Seen from the edge, Elisa Alberti's works are self-contained systems that do not compete with the surrounding space. Consistently Elisa Alberti (*1992, Kiel) gives the large canvases frames of wood and pulls the painting of the smaller works up to the thick stretcher. It is precisely at this point that a painting becomes an object. That from composed surfaces a whole develops and the painting receives a three-dimensional body. Bodies, figures, objects, plants - these impressions of everyday life are a basis for the graphic exploration of the graduate of the Academy of Fine Arts in Vienna. It is obvious technically, but also in terms of content, that the artist, who grew up in South Tyrol and lives in Vienna, does not work untouched by academic art discourse, but Alberti has emancipated herself from art history. In the 1960s, the term "hard-edge painting" emerged. Areas of color with sharp, hard edges characterized this subtendency of abstract painting. Alberti's work may have distant affinities with this art historical episode, but even though Alberti knows about sharp edges and uses them purposefully now and then, her color surface painting has little to do with hardness. On the contrary, she knows how to capture fragile sensitivity in clear form. Forms, however, that are never soberly delimited by their changeable shape, but - look at the surfaces, for example, which sometimes appear smoothly shiny and then again deep and matte - always remain lively. Their quality lies in the organic. The catchword is, the artist herself calls it: balance.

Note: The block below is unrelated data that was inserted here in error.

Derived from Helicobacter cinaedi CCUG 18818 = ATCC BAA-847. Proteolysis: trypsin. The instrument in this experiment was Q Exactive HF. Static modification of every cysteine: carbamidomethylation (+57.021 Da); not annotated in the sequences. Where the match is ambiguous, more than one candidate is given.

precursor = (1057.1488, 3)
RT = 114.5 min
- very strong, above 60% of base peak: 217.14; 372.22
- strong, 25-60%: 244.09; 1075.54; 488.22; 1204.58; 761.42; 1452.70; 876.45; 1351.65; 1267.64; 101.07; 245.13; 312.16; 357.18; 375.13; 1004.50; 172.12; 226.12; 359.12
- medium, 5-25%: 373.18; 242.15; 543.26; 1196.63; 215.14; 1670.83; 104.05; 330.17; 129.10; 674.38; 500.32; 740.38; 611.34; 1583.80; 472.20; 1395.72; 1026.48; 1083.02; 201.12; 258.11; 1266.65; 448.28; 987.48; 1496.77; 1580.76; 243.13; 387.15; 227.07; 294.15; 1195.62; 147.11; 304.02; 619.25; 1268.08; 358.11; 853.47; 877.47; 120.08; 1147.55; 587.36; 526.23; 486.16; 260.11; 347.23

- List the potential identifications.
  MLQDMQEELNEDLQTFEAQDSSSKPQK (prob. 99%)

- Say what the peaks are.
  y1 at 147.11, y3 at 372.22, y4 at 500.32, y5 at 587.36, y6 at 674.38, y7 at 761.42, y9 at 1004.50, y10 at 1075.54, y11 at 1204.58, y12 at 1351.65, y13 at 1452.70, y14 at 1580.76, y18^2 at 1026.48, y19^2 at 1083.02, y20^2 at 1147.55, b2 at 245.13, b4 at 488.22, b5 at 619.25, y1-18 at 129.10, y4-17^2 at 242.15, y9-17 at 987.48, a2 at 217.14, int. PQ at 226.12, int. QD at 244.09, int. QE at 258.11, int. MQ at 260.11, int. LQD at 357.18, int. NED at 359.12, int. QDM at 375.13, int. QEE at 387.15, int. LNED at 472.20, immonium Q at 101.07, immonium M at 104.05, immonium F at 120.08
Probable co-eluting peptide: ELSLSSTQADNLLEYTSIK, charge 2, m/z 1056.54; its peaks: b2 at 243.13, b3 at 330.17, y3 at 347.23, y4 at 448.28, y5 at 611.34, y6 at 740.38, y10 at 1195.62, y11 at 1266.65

"An element plus an element must, apart from their sum, result in at least one interesting relationship,"(1) Josef Albers stated. Alberti translates the mesh of relationships and references into the 21st century. She succeeds in this by acting in a holistically entangled way. Painting dissolves in the object and vice versa, surfaces act as equals between foreground and background, distance, but also proximity and color are accomplices of balance. Intuition determines not only the form, but also the achromatic color world in which Elisa Alberti declines the spectrum between skin tones, sky colors and the strong dominance of black and white. The figuration is only a set piece and the elements become increasingly independent in the growing catalog of forms, which constantly develops out of itself. Construction and deconstruction play an essential role. In the most recent works, a variant of the sgraffito technique is used. With delicate yet very determined and powerfully placed strokes, she scratches a superficial layer of paint from the picture support to expose lines. Cracked contours, which on the one hand appear soft and fragile and on the other hand mark clear boundaries between the picture surfaces. Soft edges, which in their strokes are also reminiscent of the colorless pencil sketches that form the basis of every series by Elisa Alberti. 


Paula Watzl, November 2021



(1) Dirk Rustemeyer, Ordnungen des Wirklichen: Ways of Distinguishing in Philosophy, the Arts, and the Sciences, Verlag Herder GmbH, 2018, p. 64.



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